Pollinator's Perspective

Category Archives: Pollinators Perspective

Why Plant a Prairie?

Prairies are becoming an increasingly popular alternative to traditional high maintenance landscapes.  Our native flowers and grasses are stunning both as individuals and as a complete prairie plant community.  Native landscapes provide beauty, habitat, and a place to rekindle our connection with nature.


Prairies require no fertilizers or fungicides and few herbicides.  They create a high quality habitat for birds, butterflies, pollinators, and other beneficial wildlife.  Deep rooted prairie plants encourage infiltration of rainwater into the soil, helping to reduce stormwater runoff and flooding.

Native Landscape Solutions, Inc.  wanted to share with you a few photos of native prairie at Mercy Virtual Care, a magnificent new building in west Saint Louis County.  We planted this prairie about 18 months ago and it already is a beautiful site, featuring Coreopsis, Indian Paintbrush, Beardstongue, and many warm season grasses.  Our Ecological Specialists have been working hard to encourage growth of the good plants and diminish the growth of the bad plants.  The results?  The site looks great.  We appreciate the trust and confidence our clients place in us.


Which is Your Favorite Shade of Yellow?

I would imagine if I had been an art major in school, or even took some illustration classes I might be able to explain the difference between “warm” colors and “cool” ones- or pastel colors versus hot colors.  But none the less I have to admit “Yellow” is one of my favorite colors for a native landscape.  After all, yellow shows up from miles away!  I cannot possibly imagine what a field of Lanceleaf Coreopsis looks like to pollinators and birds.  In my head I think all of the Goldfinches punching in a GPS location of the blooming Coreopsis- why?  Because all Finches love Coreopsis seed!

The Missouri Primrose is an incredible native, growing in beds and bluffs,  hillsides and glades.  Its soft yellow flowers open wide and brighten any niche in which they grow.  The seed of the Primrose?  That is the worthy subject of another blog- wait till you see the pictures!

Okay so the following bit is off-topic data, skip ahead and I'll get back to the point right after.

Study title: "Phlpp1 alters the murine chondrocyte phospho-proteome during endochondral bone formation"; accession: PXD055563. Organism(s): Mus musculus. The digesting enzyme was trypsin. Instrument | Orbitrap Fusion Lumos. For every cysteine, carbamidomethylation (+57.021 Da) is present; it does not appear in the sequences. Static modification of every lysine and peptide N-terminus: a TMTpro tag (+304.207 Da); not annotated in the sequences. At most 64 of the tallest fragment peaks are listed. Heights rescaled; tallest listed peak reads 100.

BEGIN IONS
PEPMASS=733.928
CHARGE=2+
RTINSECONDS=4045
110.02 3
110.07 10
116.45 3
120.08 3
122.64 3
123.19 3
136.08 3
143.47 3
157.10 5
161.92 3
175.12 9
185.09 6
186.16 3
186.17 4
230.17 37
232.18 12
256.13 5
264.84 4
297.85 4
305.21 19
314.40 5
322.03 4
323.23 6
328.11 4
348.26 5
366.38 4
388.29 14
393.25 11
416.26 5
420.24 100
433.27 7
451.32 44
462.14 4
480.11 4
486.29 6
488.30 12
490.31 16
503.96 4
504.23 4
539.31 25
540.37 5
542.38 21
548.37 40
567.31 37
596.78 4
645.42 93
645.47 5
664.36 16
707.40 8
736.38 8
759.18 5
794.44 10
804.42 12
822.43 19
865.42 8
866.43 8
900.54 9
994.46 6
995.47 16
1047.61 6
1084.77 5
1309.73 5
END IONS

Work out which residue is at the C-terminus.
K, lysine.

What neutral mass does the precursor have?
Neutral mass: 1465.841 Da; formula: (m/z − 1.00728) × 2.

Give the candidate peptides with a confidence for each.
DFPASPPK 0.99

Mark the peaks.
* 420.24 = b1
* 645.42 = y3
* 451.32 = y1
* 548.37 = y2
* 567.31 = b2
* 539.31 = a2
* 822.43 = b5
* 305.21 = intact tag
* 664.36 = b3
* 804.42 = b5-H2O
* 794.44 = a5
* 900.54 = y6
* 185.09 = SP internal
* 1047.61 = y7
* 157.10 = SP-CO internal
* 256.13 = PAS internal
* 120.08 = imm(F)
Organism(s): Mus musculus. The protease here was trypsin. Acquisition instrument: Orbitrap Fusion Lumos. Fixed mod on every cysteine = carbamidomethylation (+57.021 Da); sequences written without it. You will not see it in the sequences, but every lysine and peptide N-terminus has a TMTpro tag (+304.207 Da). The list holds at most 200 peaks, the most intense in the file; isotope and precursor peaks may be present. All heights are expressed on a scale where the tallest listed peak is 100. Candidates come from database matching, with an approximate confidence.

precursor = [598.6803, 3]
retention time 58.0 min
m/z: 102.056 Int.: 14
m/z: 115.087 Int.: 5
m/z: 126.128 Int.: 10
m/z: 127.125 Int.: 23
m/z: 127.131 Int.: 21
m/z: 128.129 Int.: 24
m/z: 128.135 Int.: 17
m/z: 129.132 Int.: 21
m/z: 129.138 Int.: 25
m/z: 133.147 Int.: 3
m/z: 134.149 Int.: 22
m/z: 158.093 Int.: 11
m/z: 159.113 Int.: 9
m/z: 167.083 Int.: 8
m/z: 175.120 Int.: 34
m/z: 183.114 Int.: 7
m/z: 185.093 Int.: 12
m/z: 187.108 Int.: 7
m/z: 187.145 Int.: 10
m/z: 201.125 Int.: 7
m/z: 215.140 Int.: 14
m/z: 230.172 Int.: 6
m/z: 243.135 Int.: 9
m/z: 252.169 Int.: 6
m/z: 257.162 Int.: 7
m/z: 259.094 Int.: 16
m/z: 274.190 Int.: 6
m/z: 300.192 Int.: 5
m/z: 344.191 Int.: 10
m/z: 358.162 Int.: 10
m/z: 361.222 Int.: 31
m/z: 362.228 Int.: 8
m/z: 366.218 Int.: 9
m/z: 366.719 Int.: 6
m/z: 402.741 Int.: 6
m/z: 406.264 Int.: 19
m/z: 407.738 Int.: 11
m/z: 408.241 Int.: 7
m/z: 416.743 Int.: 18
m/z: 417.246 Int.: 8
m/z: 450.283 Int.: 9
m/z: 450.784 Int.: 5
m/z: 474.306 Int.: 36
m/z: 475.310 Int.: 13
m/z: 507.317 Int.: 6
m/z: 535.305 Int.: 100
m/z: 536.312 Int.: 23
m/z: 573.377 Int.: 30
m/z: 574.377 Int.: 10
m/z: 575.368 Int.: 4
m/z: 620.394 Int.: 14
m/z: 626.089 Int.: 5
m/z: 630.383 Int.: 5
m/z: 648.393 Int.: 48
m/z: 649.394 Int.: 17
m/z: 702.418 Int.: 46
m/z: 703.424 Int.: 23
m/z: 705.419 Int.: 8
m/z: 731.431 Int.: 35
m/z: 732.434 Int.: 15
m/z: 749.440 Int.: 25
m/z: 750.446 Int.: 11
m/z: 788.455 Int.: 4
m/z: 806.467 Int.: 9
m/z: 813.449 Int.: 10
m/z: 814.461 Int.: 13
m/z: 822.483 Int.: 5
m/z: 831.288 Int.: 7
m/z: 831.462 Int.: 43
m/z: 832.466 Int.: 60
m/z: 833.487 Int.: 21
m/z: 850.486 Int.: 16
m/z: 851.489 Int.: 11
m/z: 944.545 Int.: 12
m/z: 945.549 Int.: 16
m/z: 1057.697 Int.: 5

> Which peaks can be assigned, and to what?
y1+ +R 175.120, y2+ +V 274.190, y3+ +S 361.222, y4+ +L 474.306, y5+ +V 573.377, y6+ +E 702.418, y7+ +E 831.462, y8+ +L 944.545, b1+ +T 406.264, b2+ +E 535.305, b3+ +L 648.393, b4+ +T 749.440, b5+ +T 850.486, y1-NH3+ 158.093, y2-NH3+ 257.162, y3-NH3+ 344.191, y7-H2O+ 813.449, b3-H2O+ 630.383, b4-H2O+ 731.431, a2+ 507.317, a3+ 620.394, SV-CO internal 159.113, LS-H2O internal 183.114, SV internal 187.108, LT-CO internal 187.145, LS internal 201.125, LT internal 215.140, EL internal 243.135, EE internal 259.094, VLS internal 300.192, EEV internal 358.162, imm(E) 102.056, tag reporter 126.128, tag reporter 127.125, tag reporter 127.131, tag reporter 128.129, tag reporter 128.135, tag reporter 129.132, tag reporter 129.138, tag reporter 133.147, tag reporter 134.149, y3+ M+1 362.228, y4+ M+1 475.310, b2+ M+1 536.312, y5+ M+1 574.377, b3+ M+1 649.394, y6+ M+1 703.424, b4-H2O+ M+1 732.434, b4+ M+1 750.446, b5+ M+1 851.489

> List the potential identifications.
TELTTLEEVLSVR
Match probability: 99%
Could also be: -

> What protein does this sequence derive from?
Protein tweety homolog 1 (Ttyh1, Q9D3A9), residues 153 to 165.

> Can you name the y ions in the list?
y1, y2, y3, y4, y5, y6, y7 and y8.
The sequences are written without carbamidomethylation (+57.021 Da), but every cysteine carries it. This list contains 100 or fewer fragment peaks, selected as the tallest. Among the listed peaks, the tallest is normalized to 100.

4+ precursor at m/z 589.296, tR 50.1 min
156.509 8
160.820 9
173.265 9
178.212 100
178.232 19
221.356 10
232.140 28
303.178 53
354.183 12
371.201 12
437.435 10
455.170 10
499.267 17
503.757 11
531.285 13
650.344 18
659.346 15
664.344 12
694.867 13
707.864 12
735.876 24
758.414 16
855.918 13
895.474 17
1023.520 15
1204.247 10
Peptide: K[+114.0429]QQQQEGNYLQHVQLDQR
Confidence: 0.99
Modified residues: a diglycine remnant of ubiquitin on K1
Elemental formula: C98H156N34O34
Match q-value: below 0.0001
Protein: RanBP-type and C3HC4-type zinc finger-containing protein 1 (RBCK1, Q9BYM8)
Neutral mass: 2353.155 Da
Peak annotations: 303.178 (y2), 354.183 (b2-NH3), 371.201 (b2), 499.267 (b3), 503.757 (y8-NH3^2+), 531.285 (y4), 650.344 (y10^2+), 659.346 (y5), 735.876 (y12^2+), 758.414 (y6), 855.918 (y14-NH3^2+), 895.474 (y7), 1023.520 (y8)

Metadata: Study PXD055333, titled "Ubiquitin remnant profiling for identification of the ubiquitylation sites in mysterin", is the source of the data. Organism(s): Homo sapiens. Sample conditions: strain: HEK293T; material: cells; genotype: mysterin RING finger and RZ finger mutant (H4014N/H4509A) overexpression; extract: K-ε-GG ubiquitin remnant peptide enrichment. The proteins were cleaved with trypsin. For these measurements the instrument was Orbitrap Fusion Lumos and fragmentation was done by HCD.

Until then,,,When the world wearies, and society ceases to satisfy, there is always the Garden.

The Monarchs Are Back!

Spring is an exciting time of year. The flowers are blooming, the trees are leafing out, and the birds are singing. Also, the monarch butterflies are back!  April is a little early for Monarchs, but this year they have arrived a little early.  The ones we are seeing now with faded bedraggled wings flew here all the way from Mexico to lay their eggs.  Monarchs migrate every fall to Mexico to overwinter in the mountains of Morelia and return to the United States when temperatures warm in the spring. Luckily, the milkweed here in Missouri is sprouting too. Milkweed leaves are the only food eaten by monarch caterpillars.  Recently, at a client’s home, we saw a monarch butterfly that had migrated from Mexico laying her eggs on a butterfly milkweed that was barely an inch tall.  She could tell what it was even though we couldn’t! We also found eggs on a common milkweed at St. Clare Hospital. We are hoping this bodes well for monarch populations, which have been declining in recent years.


Managed Burning


Burning is a natural process in Missouri ecosystems and can also be used as a management tool. Native Missouri plants are adapted to burning and will respond positively. The soil is warmed, and nutrients are quickly returned to the system. The native plants respond with vigorous growth. Winter is the safest and best time to conduct a prescribed burn, for people and ecosystems. Cold weather insures that wildlife is still hibernating, not nesting and that tender spring growth has not emerged. We always ensure a well behaved fire by only burning in sites with good fire lines and favorable weather conditions. Burning can also be used to kill invasive species such as bush honeysuckle and undesirable natives such as eastern red cedar that are not adapted to fire. We have had great success with using burning as a management tool to encourage natives, and our customers are very happy with our results.

What is the Prettiest Plant in the Winter?


Ilex decidua is a Missouri native, deciduous holly that is commonly called possum haw. It occurs on limestone glades and bluffs, along streams in wet woods, and in lowland valleys, sloughs and swamps. An upright shrub with a spreading, rounded crown which typically grows 7-15′ tall in cultivation (to 30′ in the wild). Obovate, narrow, glossy, dark green leaves (2-3″ long) turn a dull purplish green to yellow in autumn. The whitish flowers of both male and female plants are relatively inconspicuous. Pollinated female flowers give way to orange-red berries which ripen in September and persist throughout the winter until mid-March when new growth begins. Birds, deer and a variety of small mammals (including opossums as the common name suggests) are attracted to the fruit.

We took these pictures during the last ice storm in Saint Louis and wanted to share them with you.  Some people think native plants have to be durable but maybe not attractive.  Well, you certainly can see, the possum haw is just breathtaking.  It is a beautiful, durable plant all year, but in the winter it is a real standout – especially with a coating of ice over the bright red berries.  We hope you enjoy these pictures and decide that Missouri native plants might be the perfect plants for your next landscaping project.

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